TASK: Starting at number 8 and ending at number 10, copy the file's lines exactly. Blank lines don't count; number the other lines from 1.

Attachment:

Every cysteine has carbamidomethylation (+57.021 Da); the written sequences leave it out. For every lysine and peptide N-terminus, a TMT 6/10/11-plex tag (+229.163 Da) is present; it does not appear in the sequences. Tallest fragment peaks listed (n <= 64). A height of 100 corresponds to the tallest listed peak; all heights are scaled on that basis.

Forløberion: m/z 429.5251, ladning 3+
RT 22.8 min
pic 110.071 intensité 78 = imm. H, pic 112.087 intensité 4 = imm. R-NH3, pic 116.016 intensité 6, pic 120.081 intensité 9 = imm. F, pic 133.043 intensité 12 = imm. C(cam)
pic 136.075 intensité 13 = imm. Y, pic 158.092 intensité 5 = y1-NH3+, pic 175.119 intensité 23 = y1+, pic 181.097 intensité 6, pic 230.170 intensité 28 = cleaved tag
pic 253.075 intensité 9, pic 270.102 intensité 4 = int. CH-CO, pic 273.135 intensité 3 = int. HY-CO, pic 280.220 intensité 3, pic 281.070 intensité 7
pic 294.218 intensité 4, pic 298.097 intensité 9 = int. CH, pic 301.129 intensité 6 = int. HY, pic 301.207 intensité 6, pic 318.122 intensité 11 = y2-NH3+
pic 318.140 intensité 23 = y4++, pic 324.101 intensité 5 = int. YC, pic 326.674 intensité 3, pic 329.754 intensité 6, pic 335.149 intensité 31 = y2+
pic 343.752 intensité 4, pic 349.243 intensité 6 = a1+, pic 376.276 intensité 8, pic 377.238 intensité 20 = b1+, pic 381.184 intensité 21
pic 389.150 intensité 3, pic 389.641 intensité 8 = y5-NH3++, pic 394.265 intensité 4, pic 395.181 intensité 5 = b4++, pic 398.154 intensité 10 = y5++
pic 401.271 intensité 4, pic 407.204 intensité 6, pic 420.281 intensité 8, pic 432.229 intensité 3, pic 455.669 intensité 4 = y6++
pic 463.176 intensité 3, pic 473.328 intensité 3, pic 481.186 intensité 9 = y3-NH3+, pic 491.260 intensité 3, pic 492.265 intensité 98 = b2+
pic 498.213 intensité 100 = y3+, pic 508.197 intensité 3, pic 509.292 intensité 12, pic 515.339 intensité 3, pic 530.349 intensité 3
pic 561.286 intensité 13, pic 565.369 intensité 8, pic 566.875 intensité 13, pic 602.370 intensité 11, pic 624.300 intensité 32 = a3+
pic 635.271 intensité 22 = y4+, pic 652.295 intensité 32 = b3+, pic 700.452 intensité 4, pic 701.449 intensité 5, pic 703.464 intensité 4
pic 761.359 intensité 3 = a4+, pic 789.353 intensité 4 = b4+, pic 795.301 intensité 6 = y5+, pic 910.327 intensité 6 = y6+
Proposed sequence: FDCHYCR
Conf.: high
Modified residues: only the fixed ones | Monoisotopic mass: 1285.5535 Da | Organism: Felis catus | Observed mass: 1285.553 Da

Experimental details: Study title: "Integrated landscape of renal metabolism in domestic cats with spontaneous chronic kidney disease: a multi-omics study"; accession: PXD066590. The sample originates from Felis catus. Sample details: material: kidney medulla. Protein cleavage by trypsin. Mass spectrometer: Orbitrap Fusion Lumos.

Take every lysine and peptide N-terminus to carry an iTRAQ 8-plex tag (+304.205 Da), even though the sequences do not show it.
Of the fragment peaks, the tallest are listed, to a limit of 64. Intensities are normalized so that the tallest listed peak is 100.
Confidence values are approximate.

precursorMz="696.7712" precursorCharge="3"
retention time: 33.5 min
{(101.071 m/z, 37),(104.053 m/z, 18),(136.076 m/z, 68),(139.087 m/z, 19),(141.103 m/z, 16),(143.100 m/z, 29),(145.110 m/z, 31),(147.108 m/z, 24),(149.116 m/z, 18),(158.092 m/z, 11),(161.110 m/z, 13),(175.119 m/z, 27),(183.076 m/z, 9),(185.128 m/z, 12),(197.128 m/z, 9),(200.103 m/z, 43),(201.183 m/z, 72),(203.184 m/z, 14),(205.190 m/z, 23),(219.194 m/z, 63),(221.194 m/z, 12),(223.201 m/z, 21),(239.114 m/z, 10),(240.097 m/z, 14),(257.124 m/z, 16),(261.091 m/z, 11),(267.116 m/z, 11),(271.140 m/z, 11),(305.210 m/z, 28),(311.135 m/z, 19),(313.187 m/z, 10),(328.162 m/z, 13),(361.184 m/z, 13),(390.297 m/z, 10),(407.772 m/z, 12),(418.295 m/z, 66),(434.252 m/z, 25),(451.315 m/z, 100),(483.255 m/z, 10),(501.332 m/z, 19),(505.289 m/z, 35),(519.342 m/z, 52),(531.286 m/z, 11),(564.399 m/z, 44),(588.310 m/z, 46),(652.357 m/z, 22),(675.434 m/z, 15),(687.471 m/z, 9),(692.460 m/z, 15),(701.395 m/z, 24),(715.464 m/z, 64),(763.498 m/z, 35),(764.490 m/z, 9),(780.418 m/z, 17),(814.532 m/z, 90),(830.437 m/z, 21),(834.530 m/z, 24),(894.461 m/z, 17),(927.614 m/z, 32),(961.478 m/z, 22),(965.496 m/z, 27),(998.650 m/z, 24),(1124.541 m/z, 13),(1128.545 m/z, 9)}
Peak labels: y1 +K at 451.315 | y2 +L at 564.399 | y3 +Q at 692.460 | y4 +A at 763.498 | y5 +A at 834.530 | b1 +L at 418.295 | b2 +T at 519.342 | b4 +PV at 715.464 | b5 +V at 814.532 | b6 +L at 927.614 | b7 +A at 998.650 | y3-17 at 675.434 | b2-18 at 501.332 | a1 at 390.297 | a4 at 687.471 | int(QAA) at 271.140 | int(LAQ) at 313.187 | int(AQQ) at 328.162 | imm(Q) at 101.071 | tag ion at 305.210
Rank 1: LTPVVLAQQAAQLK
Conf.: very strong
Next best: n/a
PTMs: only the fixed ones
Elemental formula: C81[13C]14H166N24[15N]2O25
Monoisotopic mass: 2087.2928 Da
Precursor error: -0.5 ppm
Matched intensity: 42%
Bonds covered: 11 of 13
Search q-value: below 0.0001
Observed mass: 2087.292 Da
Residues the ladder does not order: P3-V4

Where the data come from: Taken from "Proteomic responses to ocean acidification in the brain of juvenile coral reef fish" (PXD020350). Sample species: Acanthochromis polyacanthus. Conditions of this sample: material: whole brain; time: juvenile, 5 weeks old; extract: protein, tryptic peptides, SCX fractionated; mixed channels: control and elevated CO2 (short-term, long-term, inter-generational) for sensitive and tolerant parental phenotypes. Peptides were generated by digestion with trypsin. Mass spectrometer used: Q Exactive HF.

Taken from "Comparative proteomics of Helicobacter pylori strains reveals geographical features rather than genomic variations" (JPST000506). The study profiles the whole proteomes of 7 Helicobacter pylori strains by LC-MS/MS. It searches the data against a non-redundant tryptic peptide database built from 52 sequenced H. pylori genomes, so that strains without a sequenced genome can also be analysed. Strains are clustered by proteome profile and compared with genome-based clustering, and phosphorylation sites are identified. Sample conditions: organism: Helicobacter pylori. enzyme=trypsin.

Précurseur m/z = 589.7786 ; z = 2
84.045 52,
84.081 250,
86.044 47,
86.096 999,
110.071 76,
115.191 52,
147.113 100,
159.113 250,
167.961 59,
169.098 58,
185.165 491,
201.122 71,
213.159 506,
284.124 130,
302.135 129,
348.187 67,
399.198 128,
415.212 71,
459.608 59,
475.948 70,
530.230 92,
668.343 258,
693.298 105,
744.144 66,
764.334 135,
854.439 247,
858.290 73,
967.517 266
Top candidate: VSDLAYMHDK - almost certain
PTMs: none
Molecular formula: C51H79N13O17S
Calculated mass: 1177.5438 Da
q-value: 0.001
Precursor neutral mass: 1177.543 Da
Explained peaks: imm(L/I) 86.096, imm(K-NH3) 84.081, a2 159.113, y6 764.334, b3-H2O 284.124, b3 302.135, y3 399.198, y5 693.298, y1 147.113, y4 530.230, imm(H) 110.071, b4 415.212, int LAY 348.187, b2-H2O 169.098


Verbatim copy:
pic 318.140 intensité 23 = y4++, pic 324.101 intensité 5 = int. YC, pic 326.674 intensité 3, pic 329.754 intensité 6, pic 335.149 intensité 31 = y2+
pic 343.752 intensité 4, pic 349.243 intensité 6 = a1+, pic 376.276 intensité 8, pic 377.238 intensité 20 = b1+, pic 381.184 intensité 21
pic 389.150 intensité 3, pic 389.641 intensité 8 = y5-NH3++, pic 394.265 intensité 4, pic 395.181 intensité 5 = b4++, pic 398.154 intensité 10 = y5++